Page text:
Labor Day Jobs Report
DOW – 272 = 16,102
SPX – 29 = 1921
NAS – 49 = 4683
10 YR YLD – .04 = 2.13%
OIL – .71 = 46.04
GOLD – 2.30 = 1123.70
SILV – .13 = 14.70
This is a Jobs Report Friday, and I tend to get a little wonkish about the monthly jobs reports, mainly because I believe jobs are pretty much the most important part of the economy; we’ve even set aside a holiday to recognize the importance of labor. Today’s report is especially important because it comes right before a Federal Open Market Committee Meeting where the Fed just might raise interest rates.
The US economy added 173,000 jobs in August, and the unemployment rate dropped to 5.1%. While this was the smallest increase in new jobs since March, the June and July numbers were revised higher by 44,000 jobs. The Labor Department said 245,000 new jobs were created in July instead of 215,000. June’s gain was revised up to 245,000 from 231,000. The 173,000 new jobs missed estimates of 210,000 to 220,000 but the August numbers are notorious for underestimating – only to be revised higher in following months. The unemployment rate of 5.1% is down from July’s 5.3% rate, and beats estimates that the rate would hold steady.
Between 2005 and 2014, August was the month with the lowest first estimate for job growth relative to revisions that were published in the employment reports for the subsequent two months. Over that period, on average the government found 58,000 more jobs added to payrolls in August than initially figured. Job growth in August was revised lower only in 2005 and 2008. One reason why August is difficult to calculate is because it marks the start of the school year, which varies from town to town.
So, one way to get a better grasp on the numbers is to look at longer-term trends. Over the last three months the economy added 221,000 new jobs on average – fairly solid gains. In August, the year-over-year change was over 2.9 million jobs – again, fairly solid gains. The economy has been adding jobs every month going back to March 2010 – a nice streak. The U.S. has added an average of 212,000 jobs a month in 2015 and the economy is on track to generate more than 2 million jobs for the fifth year in a row.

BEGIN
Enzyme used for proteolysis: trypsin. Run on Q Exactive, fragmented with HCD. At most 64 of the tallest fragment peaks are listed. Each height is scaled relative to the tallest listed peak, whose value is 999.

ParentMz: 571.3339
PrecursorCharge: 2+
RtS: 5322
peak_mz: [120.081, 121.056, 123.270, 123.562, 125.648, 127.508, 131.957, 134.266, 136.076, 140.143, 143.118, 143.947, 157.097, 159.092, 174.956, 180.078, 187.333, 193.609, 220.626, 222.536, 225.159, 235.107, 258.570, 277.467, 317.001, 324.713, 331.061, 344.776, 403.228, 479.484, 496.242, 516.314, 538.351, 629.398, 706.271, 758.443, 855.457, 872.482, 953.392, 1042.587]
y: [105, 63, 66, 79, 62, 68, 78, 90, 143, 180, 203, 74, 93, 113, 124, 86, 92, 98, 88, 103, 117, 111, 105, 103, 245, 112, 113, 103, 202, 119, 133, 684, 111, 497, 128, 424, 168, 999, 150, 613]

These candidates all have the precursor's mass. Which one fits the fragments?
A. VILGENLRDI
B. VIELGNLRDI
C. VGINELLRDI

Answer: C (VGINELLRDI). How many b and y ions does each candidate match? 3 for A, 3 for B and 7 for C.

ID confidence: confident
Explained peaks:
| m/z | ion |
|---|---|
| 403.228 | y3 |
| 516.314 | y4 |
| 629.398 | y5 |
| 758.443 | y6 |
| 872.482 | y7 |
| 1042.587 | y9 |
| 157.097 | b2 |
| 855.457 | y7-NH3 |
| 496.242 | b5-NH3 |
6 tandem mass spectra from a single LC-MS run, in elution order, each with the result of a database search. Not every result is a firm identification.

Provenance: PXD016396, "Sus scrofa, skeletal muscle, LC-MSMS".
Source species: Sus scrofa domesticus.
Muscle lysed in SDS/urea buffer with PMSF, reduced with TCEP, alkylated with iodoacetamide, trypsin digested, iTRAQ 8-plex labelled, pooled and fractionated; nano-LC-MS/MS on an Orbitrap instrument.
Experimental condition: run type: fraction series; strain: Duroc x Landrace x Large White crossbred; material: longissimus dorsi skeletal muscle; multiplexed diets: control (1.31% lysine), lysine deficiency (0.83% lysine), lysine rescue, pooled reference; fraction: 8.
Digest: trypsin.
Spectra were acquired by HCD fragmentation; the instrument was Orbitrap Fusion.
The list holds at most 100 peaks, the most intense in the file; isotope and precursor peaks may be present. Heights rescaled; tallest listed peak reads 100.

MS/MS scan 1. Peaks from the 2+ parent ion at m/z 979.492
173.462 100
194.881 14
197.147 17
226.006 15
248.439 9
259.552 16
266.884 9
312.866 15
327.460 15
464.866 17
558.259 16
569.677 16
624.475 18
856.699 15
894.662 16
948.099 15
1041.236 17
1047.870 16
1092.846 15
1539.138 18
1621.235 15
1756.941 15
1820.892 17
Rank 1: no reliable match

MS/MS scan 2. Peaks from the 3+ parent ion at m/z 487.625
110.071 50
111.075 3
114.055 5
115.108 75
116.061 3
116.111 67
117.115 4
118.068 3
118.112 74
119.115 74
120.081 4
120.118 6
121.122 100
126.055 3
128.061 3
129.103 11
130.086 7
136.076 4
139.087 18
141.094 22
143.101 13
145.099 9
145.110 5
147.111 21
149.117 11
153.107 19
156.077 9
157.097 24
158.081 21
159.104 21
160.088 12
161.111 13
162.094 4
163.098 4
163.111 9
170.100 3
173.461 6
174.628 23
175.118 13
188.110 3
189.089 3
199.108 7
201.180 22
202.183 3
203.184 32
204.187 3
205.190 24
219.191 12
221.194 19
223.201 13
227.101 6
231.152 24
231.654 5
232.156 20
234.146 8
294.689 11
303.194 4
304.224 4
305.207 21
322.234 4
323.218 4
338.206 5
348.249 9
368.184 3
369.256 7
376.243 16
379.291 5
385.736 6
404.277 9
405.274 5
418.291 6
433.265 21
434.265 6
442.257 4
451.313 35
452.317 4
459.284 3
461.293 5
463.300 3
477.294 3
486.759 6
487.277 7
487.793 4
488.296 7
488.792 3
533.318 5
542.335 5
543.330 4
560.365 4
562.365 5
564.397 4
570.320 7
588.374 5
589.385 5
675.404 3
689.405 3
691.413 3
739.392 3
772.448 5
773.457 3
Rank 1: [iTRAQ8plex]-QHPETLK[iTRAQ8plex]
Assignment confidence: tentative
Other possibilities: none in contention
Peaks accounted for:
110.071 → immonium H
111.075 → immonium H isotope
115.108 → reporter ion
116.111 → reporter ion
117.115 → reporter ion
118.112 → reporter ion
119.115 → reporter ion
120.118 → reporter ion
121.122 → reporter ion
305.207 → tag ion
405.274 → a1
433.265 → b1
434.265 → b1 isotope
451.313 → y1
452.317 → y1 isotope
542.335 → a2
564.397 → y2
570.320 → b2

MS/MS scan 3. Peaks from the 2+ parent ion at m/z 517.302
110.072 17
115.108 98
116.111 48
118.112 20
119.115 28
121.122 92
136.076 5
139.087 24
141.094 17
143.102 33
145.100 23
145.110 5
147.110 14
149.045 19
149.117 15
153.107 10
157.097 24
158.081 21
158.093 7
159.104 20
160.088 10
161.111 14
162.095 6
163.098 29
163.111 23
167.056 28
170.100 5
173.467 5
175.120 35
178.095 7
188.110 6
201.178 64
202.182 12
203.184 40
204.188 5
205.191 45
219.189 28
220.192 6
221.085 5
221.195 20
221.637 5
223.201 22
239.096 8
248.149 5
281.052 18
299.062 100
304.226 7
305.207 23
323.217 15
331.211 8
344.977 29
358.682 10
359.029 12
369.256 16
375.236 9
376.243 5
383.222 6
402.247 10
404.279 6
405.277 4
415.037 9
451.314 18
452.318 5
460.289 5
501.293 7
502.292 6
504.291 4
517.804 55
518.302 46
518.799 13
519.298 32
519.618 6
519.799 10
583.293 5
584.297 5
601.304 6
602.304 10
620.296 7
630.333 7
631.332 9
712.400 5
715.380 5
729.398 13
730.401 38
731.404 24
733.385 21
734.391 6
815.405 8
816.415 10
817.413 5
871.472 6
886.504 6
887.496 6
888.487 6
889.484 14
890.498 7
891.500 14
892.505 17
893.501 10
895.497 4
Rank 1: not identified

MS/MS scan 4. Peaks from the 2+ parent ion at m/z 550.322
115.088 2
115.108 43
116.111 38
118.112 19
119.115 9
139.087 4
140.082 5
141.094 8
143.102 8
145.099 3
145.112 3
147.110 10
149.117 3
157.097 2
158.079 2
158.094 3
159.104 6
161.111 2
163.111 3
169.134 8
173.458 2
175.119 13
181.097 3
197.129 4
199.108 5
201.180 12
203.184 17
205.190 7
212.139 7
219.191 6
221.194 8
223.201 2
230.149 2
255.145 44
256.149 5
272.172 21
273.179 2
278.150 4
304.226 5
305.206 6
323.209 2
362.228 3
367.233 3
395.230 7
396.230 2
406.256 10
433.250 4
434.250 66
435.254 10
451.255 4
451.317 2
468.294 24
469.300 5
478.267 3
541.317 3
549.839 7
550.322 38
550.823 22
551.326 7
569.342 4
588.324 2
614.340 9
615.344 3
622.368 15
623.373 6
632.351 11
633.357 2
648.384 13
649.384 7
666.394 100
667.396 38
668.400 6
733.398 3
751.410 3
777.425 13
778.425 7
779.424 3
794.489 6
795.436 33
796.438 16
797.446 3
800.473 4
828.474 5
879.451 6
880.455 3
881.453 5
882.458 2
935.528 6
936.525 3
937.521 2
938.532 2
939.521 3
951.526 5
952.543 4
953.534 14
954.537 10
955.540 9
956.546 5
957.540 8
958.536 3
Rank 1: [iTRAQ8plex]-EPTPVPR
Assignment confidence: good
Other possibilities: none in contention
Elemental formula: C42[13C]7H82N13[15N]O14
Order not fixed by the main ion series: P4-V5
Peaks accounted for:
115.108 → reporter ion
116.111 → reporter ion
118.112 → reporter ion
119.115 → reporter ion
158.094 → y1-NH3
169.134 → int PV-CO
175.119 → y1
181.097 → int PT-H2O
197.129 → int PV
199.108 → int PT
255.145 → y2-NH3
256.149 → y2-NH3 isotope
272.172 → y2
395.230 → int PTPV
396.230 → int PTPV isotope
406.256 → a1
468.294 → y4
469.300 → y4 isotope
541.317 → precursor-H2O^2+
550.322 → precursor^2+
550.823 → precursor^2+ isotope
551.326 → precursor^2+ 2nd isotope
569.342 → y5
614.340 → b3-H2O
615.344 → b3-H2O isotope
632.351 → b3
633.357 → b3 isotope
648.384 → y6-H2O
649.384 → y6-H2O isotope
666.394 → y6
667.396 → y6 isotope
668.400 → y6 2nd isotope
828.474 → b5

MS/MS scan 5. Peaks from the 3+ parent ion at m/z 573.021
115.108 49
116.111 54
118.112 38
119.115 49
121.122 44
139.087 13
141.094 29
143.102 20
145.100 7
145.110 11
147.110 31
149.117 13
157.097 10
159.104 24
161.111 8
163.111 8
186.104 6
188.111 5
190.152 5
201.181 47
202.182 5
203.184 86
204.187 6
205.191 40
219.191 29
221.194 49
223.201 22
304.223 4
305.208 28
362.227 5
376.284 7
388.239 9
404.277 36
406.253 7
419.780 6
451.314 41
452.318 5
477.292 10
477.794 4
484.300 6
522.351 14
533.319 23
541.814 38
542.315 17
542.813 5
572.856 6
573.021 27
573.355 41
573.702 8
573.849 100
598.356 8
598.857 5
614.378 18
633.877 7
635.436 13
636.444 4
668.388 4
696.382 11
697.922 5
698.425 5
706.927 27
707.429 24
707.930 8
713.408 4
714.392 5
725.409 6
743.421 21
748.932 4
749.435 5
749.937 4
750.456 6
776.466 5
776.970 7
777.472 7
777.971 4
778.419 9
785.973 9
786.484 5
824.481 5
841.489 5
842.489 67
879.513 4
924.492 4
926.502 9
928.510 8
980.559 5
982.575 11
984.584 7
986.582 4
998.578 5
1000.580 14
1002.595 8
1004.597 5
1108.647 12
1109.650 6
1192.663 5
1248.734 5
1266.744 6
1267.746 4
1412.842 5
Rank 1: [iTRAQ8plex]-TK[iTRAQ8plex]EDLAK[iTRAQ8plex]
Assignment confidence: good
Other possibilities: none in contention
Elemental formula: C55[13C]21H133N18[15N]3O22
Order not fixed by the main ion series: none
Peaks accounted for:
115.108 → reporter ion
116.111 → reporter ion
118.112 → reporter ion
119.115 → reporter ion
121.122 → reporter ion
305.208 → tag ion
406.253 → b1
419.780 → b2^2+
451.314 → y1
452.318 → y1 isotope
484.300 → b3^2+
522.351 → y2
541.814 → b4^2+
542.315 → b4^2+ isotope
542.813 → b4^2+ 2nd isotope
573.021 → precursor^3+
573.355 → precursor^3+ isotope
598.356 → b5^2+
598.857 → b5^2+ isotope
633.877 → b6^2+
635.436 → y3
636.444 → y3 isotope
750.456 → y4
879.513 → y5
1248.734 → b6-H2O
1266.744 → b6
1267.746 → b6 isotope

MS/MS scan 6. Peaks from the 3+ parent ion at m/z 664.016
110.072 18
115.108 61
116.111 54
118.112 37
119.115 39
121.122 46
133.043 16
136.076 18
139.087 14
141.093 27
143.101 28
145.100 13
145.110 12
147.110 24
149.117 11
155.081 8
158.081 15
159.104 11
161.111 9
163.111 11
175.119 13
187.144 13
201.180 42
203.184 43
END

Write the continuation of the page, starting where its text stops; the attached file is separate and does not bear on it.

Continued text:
The bulk of the hiring in August, one-third of all new jobs, took place in health care. Healthcare added 56,000 jobs; Professional and business services added 33,000 jobs; employment in eating and drinking places gained 26,000 job; financial firms hired 19,000; retail added over 11,000, wholesale trades hired almost 8,000, construction gained 3,000. Government hired 33,000 workers and it looks like the declines in government hiring are now over. Federal payrolls were unchanged in July, and Federal employment is up just 6,000 year-to-date. Mining and logging, an industry that includes oil exploration and drilling, lost 10,000 jobs; and manufacturing was the big loser – down 17,000 jobs for the month.
The average hourly wage paid to American workers rose 8 cents, or 0.3%, in August to $25.09 an hour. From August 2014 to August 2015 hourly wages rose 2.2%, matching the best gain of the past four years. The Federal Reserve has targeted a 2% rate of inflation, but in the 12-months through July, the Consumer price Index climbed just 0.2%. This means that workers are seeing wage increases that are running faster than inflation – that means real gains – but wage pressure has not been strong enough to push inflation throughout the economy.